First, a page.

Everybody by Branden Jacobs-Jenkins
directed by KT Turner
dramaturgy by Ariana Burns
(Section of frontispiece from edition of Everyman published by John Skot c. 1530.)
The sixteenth century morality plays were staged at a time when mortality outpaced the birth rate due largely to war, famine, and disease. Clifford Davidson wrote that cities maintained population size with an influx of immigrants (Davidson). A person living during this period was keenly aware that death could come without warning.
Morality plays, which were first presented by the church then the guilds with church oversight, offered meaning in God’s world. By staging them outside of the church and in the vernacular, it reinforced Christ’s presence in the everyday world. That God was not only found in hallowed halls. The writers told stories of Jesus Christ and his time on earth, his care for humankind and the sacrifice to redeem humankind (Tydemann, p 10; Wertz, p 541; Kaula, p 9). Using the morality plays , the church was able to edify and prepare congregations for the day of reckoning. Dorothy Wertz wrote that the presentations could inspire audiences to face their own accounting after seeing a stage character repent and be redeemed:
The audience, facing together the figure that all of them must at some future time meet separately, perhaps gained a measure of assurance in the face of their own deaths, an assurance that vastly increased when they later saw Manssoul saved (Wertz, p 446.)
The Christian lessons in these plays were shown to the audiences allegorically, using simpler ideas to express complex ones. Braswell described allegory as a sort of “continuing metaphor” as a series of related images or acts (p 125-126). This overlay of ideas would at times distance the audience from the action of the play causing them to reflect on what was happening.
Along with impression left on the audience, the allegorical qualities also served to bring the audience out of the story at times. This might be akin to Brecht’s distancing effect. Everyman would describe what had transpired and what it meant for their future. This in turn caused the audience to reflect on their own lives (Garner, p 283).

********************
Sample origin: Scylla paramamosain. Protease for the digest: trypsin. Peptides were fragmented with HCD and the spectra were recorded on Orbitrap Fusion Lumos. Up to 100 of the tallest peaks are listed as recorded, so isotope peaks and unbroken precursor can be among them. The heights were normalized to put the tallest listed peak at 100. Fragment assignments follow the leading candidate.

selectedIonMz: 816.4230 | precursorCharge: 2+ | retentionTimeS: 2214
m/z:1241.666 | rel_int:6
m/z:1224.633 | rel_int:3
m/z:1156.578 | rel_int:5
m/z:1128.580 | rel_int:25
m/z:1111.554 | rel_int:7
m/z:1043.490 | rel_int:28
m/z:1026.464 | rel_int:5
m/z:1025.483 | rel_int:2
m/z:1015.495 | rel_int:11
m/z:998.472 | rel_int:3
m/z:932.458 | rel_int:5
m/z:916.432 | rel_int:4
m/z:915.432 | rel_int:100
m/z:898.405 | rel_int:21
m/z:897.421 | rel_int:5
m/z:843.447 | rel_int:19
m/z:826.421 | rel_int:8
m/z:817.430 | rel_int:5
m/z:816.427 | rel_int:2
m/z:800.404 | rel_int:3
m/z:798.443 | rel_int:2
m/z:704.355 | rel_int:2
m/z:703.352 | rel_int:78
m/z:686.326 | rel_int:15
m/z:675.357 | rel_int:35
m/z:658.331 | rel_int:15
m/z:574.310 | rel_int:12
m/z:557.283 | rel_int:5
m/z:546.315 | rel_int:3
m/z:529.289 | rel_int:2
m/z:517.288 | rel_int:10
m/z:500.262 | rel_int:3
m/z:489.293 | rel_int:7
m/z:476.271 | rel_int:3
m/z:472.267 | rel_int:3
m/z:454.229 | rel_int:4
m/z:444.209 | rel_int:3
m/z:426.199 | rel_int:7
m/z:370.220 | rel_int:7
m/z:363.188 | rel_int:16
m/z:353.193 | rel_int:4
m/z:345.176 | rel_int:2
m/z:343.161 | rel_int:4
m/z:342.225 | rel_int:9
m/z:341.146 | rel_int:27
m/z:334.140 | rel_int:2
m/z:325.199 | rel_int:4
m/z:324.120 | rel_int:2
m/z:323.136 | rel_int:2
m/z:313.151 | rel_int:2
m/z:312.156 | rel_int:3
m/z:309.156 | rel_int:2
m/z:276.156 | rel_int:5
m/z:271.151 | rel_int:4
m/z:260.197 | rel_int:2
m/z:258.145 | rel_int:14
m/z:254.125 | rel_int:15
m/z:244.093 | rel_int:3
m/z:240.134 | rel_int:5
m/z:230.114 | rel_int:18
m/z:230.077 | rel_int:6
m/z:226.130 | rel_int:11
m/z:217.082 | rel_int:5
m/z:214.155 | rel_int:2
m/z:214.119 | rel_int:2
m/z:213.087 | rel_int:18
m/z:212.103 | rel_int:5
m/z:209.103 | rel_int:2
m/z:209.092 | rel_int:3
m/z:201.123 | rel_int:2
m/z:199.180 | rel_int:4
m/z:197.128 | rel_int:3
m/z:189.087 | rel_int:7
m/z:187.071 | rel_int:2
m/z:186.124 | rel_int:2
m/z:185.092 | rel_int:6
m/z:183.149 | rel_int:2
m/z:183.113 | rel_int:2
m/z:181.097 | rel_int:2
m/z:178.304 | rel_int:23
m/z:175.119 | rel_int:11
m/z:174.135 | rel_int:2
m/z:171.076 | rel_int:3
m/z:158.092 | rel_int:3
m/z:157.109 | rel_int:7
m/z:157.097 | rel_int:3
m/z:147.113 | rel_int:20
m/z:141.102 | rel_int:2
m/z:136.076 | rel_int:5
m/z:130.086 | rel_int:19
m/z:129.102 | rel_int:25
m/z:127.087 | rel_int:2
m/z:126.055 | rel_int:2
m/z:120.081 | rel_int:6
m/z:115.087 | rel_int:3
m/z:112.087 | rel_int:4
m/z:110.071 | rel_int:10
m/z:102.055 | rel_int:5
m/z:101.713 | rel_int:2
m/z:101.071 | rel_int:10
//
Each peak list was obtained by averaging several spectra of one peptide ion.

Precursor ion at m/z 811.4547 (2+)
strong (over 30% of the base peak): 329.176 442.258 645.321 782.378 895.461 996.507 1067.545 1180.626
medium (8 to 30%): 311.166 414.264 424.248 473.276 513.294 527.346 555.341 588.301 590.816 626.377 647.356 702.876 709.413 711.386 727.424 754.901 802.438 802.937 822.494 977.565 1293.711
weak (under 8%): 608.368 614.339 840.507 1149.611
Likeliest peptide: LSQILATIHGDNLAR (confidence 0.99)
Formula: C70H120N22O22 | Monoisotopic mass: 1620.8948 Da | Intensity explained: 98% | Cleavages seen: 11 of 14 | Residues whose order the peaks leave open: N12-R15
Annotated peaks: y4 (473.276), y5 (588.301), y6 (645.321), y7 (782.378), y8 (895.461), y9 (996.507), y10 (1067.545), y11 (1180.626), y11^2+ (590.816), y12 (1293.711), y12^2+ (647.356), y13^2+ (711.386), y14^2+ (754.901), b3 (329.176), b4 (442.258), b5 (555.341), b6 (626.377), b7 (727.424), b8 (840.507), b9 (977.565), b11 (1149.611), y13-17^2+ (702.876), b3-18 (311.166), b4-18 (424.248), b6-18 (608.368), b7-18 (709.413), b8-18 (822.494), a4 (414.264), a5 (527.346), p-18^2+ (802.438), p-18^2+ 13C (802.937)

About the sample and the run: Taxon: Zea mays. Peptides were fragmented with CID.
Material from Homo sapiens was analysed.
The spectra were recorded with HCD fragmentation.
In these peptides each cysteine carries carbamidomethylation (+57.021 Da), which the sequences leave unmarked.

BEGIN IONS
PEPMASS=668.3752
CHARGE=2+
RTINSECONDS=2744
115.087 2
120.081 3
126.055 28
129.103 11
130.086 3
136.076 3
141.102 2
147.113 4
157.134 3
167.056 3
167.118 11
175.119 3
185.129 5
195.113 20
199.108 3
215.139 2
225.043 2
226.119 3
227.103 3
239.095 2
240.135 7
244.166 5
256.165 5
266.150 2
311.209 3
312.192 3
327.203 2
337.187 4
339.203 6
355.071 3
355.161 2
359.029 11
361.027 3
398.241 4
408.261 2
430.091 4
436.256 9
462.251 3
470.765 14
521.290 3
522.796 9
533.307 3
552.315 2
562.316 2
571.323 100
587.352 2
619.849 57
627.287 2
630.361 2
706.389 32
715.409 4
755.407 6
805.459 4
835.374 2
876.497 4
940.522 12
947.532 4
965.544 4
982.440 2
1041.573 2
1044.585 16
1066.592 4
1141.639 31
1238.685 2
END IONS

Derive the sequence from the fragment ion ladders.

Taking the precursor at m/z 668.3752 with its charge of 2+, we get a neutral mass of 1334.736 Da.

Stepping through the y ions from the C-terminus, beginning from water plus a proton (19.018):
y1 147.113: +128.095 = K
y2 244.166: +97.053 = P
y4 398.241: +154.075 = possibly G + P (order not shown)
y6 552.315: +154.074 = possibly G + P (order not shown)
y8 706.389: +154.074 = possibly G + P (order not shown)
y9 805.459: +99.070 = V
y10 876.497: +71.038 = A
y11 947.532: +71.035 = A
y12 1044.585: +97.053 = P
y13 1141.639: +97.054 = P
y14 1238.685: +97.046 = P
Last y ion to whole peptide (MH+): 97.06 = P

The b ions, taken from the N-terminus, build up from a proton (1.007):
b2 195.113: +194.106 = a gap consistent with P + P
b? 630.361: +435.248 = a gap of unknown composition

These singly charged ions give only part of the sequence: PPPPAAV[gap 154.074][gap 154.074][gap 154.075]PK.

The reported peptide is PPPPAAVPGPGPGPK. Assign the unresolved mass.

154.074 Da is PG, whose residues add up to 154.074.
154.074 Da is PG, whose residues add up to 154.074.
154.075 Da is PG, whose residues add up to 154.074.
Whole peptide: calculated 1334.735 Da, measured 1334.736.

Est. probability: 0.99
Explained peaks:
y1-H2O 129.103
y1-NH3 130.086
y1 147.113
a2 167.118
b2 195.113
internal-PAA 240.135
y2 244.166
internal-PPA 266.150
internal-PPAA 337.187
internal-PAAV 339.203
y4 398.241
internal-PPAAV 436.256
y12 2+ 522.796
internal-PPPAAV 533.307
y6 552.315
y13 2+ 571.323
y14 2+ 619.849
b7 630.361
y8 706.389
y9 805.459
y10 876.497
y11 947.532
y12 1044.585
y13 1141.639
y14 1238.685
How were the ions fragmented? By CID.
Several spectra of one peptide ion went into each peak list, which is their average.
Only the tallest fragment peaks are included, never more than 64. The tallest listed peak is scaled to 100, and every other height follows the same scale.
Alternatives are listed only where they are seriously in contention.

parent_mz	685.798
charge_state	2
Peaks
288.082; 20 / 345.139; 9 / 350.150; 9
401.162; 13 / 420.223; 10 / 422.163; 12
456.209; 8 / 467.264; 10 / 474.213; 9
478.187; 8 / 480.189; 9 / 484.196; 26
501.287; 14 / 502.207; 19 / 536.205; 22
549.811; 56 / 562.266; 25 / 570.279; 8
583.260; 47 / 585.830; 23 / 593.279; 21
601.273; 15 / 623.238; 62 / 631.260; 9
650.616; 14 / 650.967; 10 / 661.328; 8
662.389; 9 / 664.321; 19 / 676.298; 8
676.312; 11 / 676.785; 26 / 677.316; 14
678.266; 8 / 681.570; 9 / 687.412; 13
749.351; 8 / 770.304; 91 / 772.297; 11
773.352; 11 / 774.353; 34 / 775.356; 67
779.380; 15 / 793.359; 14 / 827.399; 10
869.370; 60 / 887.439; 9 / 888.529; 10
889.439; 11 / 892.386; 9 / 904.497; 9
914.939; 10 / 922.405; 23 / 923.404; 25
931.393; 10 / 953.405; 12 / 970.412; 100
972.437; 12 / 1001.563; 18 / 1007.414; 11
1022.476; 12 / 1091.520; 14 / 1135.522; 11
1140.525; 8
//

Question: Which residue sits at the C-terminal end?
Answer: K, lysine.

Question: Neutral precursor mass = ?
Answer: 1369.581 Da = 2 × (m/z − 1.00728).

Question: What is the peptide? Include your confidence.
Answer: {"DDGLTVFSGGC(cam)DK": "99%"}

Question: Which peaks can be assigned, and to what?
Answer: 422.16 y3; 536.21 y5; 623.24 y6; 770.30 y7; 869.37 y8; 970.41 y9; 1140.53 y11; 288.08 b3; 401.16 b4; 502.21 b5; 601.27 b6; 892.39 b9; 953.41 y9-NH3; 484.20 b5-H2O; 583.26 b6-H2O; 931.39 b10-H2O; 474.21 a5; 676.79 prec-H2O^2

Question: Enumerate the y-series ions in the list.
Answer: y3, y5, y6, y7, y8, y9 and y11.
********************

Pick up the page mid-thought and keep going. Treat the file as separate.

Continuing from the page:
Morality plays were noted for their transformative power and one of the reasons cited for that by Meg Twycross was their immediacy. It made it a personal memory which stayed with the attendees after the event. This same immediacy was something Garner argued would be lost in the allegorical distancing (Garner, p 283; Twycross, “Theatre,” p 340; Wright, p 257). If the morality plays were moving between immediacy and distancing, it would’ve have created an interesting frisson for the audience.
It was this staying power that Davidson found that would give a morality play its strength as he eloquently described here:
… the power of such a play as Everyman, even if read rather than staged, would presumably have been more deeply felt than today and would have left a more powerful lasting impression. The intended visual effect, whether on stage or in the imaginations of readers, was to create a kind of memory theater to which the mind would return again and again as a way of being reminded in symbolic terms of human mortality and the consequences of one’s actions in this life. Clifford Davidson
Attending morality plays, created memories of sensations experienced witnessing the story which stayed with the audience (Wright, p 242). It made the play and the allegories within present with the audience after the morality play had concluded.
Braswell, Laurel. “The Visionary Voyage in Science Fiction and Medieval Allegory,” Mosaic: An Interdisciplinary Critical Journal, Winter 1981, Vol. 14, No. 1, pp. 125-142. University of Manitoba. Stable URL: https://www.jstor.org/stable/24780359. Last Accessed: Jan 9, 2021.
Davidson, Clifford. “Introduction.” Everyman and Its Dutch Original, Elckerlijc. Eds: Davidson, Clifford Davidson; Martin W. Walsh; Ton J. Broos. 2007. d.lib.rochester.edu/ teams/ text/ davidson-everyman-introduction. Last accessed: Jan 9, 2021.
Garner, Jr., Stanton B. “Theatricality in ‘Mankind’ and ‘Everyman’” Studies in Philology, Summer, Vol. 84, No. 3 (Summer, 1987), pp. 272-285 University of North Carolina Press Stable URL: https://www.jstor.org/stable/4174272. Last accessed: Dec 1, 2020.
Kaula, David. “Time and the Timeless in Everyman and Dr. Faustus” College English, Oct., 1960, Vol. 22, No. 1 (Oct., 1960), pp. 9-14. Published by: National Council of Teachers of English. https://www.jstor.org/stable/373857. Last Accessed Dec 22, 2020.
Twycross, Meg. “The Theatre.” The Blackwell Companion to the Bible and Culture. Edited by Sawyer, John F. A. Blackwell Publishing Ltd. 2006.
Tydemann, W. English Medieval Theatre. 1400-1500. Routledge & Kegan Paul. (London) 1986.
Wertz, Dorothy. “Conflict Resolution in the Medieval Morality Plays” The Journal of Conflict Resolution, Dec., 1969, Vol. 13, No. 4 (Dec., 1969), pp.438-453. Sage Publications, Inc. https://www.jstor.org/stable/173563. Last Accessed: Jan 7, 2021.
Wright, Clare. Sound, Body and Space: Audience Experience in Late Medieval English Drama. PhD thesis, University of Nottingham. 2011. Access from the University of Nottingham repository: http://eprints.nottingham.ac.uk/13108/1/555408.pdf. Last accessed: Jan 1, 2021.